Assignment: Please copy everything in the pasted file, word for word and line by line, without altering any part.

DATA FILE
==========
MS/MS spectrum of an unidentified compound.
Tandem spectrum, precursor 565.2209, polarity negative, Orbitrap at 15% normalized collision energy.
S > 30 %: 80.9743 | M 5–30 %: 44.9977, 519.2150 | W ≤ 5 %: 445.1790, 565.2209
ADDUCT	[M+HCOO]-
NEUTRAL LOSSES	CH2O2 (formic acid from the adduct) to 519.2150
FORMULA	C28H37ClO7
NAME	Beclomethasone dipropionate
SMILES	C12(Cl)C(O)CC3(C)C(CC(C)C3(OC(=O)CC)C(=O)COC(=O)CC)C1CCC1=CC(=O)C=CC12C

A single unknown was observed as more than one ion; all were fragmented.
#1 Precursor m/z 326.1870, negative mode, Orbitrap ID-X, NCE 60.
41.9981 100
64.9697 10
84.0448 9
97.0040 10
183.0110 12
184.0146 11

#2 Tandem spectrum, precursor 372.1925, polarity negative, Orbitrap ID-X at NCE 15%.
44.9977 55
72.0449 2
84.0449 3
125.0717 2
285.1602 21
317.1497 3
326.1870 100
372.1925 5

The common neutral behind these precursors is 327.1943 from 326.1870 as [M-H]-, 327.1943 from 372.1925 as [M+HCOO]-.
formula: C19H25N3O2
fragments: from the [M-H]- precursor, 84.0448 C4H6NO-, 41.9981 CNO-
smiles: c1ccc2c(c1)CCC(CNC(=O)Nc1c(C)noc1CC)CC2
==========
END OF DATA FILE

MS/MS spectrum of an unidentified compound.
Tandem spectrum, precursor 565.2209, polarity negative, Orbitrap at 15% normalized collision energy.
S > 30 %: 80.9743 | M 5–30 %: 44.9977, 519.2150 | W ≤ 5 %: 445.1790, 565.2209
ADDUCT	[M+HCOO]-
NEUTRAL LOSSES	CH2O2 (formic acid from the adduct) to 519.2150
FORMULA	C28H37ClO7
NAME	Beclomethasone dipropionate
SMILES	C12(Cl)C(O)CC3(C)C(CC(C)C3(OC(=O)CC)C(=O)COC(=O)CC)C1CCC1=CC(=O)C=CC12C

A single unknown was observed as more than one ion; all were fragmented.
#1 Precursor m/z 326.1870, negative mode, Orbitrap ID-X, NCE 60.
41.9981 100
64.9697 10
84.0448 9
97.0040 10
183.0110 12
184.0146 11

#2 Tandem spectrum, precursor 372.1925, polarity negative, Orbitrap ID-X at NCE 15%.
44.9977 55
72.0449 2
84.0449 3
125.0717 2
285.1602 21
317.1497 3
326.1870 100
372.1925 5

The common neutral behind these precursors is 327.1943 from 326.1870 as [M-H]-, 327.1943 from 372.1925 as [M+HCOO]-.
formula: C19H25N3O2
fragments: from the [M-H]- precursor, 84.0448 C4H6NO-, 41.9981 CNO-
smiles: c1ccc2c(c1)CCC(CNC(=O)Nc1c(C)noc1CC)CC2